Vincent - 1 month ago 18x

R Question

Normally I wonder where mysterious errors come from but now my question is where a mysterious lack of error comes from.

Let

`numbers <- c(1, 2, 3)`

frame <- as.data.frame(numbers)

If I type

`subset(numbers, )`

(so I want to take some subset but forget to specify the subset-argument of the subset function) then R reminds me (as it should):

Error in subset.default(numbers, ) :

argument "subset" is missing, with no default

However when I type

`subset(frame,)`

(so the same thing with a

`data.frame`

What is going on here? Why don't I get my well deserved error message?

Answer

R has a couple of object-oriented systems built-in. The simplest and most common is called S3. This OO programming style implements what Wickham calls a "generic-function OO." Under this style of OO, an object called a generic function looks at the class of an object and the applies the proper method to the object. (this is a brief sketch of S3. To get a better idea of how it works you might check out the relevant portion of the Advanced R site).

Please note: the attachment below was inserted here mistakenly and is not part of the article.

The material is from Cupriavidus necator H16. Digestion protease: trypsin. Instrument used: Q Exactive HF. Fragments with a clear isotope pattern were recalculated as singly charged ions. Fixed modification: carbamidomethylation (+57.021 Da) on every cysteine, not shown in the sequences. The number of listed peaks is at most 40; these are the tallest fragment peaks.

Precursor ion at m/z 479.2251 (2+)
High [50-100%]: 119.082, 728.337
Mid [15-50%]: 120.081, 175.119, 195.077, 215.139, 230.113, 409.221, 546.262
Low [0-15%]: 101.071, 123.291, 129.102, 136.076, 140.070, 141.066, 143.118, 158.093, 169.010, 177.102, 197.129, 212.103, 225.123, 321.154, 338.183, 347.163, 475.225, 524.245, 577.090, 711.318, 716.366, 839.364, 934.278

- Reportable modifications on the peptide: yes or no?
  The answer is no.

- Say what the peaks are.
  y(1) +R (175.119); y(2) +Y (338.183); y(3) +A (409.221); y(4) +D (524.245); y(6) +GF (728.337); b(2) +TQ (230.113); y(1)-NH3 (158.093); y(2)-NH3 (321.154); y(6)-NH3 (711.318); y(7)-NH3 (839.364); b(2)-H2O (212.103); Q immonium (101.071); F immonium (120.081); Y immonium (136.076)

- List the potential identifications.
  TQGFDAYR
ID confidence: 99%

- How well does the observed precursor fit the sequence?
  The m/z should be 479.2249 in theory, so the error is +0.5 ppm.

The `subset`

function works on this principle. If the first argument to subset is an object with the data.frame class, then R uses the function `subset.data.frame`

. It is defined as below:

```
subset.data.frame
function (x, subset, select, drop = FALSE, ...)
{
r <- if (missing(subset))
rep_len(TRUE, nrow(x))
else {
e <- substitute(subset)
r <- eval(e, x, parent.frame())
if (!is.logical(r))
stop("'subset' must be logical")
r & !is.na(r)
}
vars <- if (missing(select))
TRUE
else {
nl <- as.list(seq_along(x))
names(nl) <- names(x)
eval(substitute(select), nl, parent.frame())
}
x[r, vars, drop = drop]
}
```

Note that if the subset argument is missing, the first lines

```
r <- if (missing(subset))
rep_len(TRUE, nrow(x))
```

produce a vector of TRUES of the same length as the data.frame, and the last line

```
x[r, vars, drop = drop]
```

feeds this vector into the row argument. This means that if you did not include a subset argument, then the `subset`

function will return all of the rows of the data.frame.

As your error

Error in subset.default(numbers, )

shows, when you apply `subset`

to a vector, R calls the `subset.default`

method which is defined as

```
subset.default
function (x, subset, ...)
{
if (!is.logical(subset))
stop("'subset' must be logical")
x[subset & !is.na(subset)]
}
```

Here, an error is thrown when the subset argument is missing.

Source (Stackoverflow)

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